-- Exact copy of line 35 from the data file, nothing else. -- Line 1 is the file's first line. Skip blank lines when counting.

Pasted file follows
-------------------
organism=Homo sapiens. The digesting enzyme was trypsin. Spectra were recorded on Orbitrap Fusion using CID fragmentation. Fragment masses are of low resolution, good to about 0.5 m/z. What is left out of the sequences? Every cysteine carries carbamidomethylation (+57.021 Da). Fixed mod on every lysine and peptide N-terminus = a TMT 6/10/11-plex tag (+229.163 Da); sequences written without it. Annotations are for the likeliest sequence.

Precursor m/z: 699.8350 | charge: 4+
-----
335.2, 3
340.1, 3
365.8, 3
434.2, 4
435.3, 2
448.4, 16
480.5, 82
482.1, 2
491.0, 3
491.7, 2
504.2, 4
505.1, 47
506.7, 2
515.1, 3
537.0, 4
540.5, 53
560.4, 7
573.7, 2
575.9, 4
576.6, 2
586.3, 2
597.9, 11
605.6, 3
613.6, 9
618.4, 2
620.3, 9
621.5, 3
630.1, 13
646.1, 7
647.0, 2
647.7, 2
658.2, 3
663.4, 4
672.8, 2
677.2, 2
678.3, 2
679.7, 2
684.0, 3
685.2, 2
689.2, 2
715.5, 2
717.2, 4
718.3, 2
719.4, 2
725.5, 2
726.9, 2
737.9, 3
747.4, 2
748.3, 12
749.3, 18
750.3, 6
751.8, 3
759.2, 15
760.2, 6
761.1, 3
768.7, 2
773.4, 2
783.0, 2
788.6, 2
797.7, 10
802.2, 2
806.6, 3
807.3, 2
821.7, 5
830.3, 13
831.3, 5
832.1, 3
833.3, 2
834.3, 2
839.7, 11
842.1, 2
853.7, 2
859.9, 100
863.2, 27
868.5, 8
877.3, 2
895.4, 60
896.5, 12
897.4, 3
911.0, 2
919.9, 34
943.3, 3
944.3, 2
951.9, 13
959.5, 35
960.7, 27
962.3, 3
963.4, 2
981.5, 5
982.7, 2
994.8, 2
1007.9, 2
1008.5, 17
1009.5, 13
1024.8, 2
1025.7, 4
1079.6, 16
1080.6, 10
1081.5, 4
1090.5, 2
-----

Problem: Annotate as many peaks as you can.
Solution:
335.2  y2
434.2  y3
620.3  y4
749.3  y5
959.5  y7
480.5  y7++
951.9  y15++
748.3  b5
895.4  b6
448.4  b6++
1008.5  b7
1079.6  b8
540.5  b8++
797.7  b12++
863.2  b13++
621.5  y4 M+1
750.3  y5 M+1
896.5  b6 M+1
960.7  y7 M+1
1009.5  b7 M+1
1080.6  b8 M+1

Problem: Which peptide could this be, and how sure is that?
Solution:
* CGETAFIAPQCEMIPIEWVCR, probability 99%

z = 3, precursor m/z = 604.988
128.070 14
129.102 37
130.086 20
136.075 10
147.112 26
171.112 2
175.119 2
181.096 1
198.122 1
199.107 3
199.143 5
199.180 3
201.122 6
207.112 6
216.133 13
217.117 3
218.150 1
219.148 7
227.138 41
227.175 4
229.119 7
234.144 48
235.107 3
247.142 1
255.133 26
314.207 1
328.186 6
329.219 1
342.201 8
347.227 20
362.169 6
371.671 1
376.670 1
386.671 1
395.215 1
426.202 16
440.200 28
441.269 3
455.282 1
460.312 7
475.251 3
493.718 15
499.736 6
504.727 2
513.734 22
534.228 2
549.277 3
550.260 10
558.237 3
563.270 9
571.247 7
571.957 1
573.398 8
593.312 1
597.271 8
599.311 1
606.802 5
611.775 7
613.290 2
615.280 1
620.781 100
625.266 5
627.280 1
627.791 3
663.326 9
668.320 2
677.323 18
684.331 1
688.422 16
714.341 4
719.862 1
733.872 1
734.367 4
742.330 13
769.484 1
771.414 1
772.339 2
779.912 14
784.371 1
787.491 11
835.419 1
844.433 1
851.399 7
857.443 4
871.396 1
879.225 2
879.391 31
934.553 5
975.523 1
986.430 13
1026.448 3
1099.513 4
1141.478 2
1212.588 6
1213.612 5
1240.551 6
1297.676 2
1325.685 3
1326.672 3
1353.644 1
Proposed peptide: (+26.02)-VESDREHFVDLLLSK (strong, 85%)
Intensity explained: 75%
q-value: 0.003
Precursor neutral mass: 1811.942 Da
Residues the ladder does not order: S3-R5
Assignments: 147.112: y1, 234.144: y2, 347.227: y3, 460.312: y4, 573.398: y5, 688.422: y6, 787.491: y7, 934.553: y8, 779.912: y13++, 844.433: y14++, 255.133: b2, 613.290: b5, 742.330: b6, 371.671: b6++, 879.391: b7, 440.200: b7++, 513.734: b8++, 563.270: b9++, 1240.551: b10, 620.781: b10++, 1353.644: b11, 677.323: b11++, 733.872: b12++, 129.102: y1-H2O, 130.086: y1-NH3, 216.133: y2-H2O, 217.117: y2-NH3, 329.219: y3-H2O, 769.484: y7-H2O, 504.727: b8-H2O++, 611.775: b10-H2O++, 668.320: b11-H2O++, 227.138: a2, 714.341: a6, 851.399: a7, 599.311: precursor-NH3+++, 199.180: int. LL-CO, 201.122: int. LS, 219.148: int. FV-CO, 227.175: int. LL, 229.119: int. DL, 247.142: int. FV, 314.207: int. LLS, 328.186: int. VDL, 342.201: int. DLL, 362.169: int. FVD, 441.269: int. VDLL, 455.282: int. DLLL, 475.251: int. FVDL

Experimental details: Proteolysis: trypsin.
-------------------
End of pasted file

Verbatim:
658.2, 3